US geologist sentenced to eight years for dealing in state secrets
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China sentenced US geologist Xue Feng on Monday to eight years in prison on charges relating to the purchase of a database on China's oil industry while Xue was working for a US consulting firm. US officials say they will continue to follow his case.
AFP - A US geologist was sentenced to eight years in jail in China on Monday on state secrets charges related to the sale of a database about China's oil industry, a US official and a rights group said.
US Ambassador Jon Huntsman, who attended Monday's sentencing in Beijing, expressed dismay over the punishment for Xue Feng and will continue to discuss the case with Chinese officials, US embassy spokeswoman Susan Stevenson said.
"The US government has concerns over Dr Xue's wellbeing. We remain concerned with his rights to due process under Chinese law," Stevenson told AFP.
"The protection of US citizens overseas is our highest priority ... We will continue to visit him and discuss his case with the Chinese government."
US President Barack Obama discussed Xue's case with Chinese President Hu Jintao during a visit to China in November, US diplomats said previously.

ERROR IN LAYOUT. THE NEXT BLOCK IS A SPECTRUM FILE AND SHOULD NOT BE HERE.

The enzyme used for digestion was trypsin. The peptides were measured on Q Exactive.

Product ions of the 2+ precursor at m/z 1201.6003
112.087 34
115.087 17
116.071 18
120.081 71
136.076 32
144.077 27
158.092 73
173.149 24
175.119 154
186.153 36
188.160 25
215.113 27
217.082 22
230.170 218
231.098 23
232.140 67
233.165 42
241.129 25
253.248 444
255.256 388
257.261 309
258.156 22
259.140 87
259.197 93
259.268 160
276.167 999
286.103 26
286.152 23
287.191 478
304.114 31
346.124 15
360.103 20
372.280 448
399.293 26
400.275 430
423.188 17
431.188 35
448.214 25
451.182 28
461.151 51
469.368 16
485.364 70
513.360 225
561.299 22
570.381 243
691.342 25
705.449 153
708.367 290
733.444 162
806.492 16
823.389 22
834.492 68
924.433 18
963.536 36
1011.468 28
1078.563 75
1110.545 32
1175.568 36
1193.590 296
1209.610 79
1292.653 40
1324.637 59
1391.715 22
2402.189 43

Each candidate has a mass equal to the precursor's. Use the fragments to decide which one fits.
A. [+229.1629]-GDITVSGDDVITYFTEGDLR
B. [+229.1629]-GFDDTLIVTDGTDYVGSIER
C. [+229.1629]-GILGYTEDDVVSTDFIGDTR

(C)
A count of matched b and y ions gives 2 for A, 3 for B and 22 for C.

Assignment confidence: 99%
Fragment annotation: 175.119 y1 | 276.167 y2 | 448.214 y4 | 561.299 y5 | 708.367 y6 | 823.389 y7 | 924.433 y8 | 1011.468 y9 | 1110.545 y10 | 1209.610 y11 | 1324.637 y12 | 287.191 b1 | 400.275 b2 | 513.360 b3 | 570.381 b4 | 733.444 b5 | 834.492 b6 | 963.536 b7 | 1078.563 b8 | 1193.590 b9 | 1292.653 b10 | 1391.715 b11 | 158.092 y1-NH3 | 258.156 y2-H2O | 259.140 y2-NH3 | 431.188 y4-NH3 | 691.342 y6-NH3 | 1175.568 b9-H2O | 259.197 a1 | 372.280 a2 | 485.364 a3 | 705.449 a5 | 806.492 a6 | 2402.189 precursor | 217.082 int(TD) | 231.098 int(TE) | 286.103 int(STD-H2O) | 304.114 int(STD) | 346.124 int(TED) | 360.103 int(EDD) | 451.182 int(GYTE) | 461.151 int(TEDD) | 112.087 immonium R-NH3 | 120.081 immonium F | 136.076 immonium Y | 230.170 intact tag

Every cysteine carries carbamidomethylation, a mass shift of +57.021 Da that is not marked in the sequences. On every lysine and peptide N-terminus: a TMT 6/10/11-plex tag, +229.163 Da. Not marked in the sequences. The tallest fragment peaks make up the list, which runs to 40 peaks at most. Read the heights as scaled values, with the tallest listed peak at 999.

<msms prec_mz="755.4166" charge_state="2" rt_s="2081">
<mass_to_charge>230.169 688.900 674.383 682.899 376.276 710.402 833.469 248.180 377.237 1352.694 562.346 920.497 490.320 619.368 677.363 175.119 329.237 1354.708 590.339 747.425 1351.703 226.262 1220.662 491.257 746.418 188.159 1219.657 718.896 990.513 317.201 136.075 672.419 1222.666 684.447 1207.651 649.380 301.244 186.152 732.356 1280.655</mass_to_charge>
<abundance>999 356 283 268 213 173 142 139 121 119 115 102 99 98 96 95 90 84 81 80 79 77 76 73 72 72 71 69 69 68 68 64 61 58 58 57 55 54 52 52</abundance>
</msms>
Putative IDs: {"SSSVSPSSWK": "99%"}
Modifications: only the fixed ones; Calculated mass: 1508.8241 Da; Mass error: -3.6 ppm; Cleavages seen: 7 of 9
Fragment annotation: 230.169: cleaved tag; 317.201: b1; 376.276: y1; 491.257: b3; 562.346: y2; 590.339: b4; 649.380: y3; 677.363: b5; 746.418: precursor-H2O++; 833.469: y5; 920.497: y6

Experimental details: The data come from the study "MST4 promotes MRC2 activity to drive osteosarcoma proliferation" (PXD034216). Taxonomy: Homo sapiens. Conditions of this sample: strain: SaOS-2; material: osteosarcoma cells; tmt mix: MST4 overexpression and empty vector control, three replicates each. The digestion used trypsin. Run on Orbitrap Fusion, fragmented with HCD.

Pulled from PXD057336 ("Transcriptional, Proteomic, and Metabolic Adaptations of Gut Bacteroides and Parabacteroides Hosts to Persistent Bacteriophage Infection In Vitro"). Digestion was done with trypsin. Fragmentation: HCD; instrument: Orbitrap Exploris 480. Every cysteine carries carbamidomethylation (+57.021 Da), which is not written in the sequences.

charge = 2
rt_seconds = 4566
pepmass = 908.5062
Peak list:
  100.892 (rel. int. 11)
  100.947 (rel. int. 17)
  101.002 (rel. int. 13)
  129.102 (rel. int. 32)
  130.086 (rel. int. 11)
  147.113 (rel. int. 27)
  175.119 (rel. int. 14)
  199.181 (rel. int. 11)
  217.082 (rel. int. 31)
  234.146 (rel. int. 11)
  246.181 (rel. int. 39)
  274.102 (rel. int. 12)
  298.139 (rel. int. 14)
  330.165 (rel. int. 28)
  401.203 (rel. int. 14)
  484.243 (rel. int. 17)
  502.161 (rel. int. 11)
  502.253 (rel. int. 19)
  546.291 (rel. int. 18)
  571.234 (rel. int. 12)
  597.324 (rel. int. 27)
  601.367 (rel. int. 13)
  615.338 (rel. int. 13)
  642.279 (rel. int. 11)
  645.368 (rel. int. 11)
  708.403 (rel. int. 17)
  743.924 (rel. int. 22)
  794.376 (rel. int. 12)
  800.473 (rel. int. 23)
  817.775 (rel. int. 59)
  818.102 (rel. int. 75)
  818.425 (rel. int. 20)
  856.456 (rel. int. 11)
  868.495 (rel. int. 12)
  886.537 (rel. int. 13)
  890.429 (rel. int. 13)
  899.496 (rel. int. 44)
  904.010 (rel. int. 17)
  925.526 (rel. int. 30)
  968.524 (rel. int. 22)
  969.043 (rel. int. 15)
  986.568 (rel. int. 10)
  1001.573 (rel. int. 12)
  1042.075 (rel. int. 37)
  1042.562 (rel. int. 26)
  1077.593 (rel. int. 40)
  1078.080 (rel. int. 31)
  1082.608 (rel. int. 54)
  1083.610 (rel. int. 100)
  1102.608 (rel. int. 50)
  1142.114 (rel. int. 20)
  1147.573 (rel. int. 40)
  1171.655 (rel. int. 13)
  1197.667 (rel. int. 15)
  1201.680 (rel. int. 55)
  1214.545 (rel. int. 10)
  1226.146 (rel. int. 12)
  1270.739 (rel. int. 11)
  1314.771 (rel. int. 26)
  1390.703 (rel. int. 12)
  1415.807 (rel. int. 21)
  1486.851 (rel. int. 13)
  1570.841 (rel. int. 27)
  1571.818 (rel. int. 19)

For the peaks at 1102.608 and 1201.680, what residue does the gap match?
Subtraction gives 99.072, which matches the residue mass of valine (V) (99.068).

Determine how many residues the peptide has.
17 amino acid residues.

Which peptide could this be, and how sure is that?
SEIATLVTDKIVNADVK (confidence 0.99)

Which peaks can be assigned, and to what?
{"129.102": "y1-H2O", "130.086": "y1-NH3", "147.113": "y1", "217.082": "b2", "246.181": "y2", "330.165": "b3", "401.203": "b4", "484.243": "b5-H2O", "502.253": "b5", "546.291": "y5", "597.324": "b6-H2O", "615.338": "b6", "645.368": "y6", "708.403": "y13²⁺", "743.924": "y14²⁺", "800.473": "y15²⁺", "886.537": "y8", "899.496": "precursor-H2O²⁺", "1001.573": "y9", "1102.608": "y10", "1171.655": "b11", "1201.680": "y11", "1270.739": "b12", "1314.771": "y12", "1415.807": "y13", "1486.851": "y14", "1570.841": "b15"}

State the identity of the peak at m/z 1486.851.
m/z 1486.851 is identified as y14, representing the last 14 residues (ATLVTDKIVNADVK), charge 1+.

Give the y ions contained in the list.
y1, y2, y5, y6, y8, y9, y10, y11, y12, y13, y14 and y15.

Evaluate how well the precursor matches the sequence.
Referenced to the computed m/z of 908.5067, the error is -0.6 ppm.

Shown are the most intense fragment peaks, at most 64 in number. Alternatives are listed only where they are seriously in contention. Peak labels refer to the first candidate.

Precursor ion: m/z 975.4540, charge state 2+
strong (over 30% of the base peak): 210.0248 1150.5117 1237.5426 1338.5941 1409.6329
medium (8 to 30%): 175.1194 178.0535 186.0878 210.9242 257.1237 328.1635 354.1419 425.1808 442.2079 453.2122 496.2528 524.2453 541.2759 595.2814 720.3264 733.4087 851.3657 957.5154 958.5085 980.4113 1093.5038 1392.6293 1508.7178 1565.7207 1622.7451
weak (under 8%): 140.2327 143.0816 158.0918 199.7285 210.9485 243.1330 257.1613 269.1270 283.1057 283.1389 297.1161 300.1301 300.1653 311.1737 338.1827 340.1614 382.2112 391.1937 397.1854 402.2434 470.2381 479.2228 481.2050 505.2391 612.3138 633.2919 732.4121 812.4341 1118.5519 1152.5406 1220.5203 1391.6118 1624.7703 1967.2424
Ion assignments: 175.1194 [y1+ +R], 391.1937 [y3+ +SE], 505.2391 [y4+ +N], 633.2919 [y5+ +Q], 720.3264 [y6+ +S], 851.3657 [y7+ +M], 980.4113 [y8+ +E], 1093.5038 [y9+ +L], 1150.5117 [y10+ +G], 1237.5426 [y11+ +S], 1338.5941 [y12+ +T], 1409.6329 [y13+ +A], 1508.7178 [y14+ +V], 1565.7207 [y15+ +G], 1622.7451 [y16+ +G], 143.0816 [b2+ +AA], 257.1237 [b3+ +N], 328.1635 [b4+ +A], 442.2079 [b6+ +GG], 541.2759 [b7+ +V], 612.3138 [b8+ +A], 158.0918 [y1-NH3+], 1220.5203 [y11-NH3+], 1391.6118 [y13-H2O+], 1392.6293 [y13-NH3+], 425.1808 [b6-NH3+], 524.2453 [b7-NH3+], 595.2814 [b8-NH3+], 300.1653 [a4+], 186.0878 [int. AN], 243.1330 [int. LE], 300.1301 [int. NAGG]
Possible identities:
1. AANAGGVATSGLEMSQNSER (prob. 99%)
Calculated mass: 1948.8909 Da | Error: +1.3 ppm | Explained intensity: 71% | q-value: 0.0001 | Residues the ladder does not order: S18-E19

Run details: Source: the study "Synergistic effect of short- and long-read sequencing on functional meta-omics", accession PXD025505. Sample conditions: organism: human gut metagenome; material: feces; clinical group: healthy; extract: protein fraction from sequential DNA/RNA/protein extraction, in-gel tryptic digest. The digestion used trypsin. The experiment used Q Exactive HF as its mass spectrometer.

Xue, a naturalised US citizen, was detained in November 2007 on charges of attempting to acquire and sell state secrets -- a database related to China's oil industry, according to the Dui Hua Foundation, a rights group.
Dui Hua's Joshua Rosenzweig told AFP that one of the group's many concerns was its suspicion that "some of Xue Feng's statements to the police might have been obtained under coercion including torture".
During meetings with US consular officials, Xue showed them scars on his arms which he said were from cigarette burns inflicted by his interrogators during his initial period of detention, Rosenzweig said.
At the time of his arrest, the 44-year-old Xue was working for the US energy and engineering consulting firm IHS, Dui Hua said in a statement.
Both Xue and IHS have stated that they believed that the database was a commercially available product. After Xue purchased the database, it was subsequently classified as a state secret, the statement said.
Xue's arrest and drawn-out trial has cast a spotlight on the pitfalls of doing business in China, especially for those born in China who have been educated abroad and taken on a foreign nationality.
Australian national Stern Hu, an executive with the mining giant Rio Tinto, was sentenced to 10 years in prison in March on bribery and trade secrets charges, in a case that raised hackles in Canberra.
"A terrible injustice has been done to Dr Xue and his family, who for more than two and a half years have been waiting for a court to decide this man's fate," Dui Hua's executive director John Kamm said of Monday's verdict.
"I can only hope that the Beijing High People's Court will reconsider the heavy sentence that has been imposed and do so in a far more timely manner so that this man, who suffers from a serious heart condition, can return home to his family and doctors as soon as possible."
It was not immediately clear if Xue would appeal against the verdict.
Repeated calls to the court about the case went unanswered.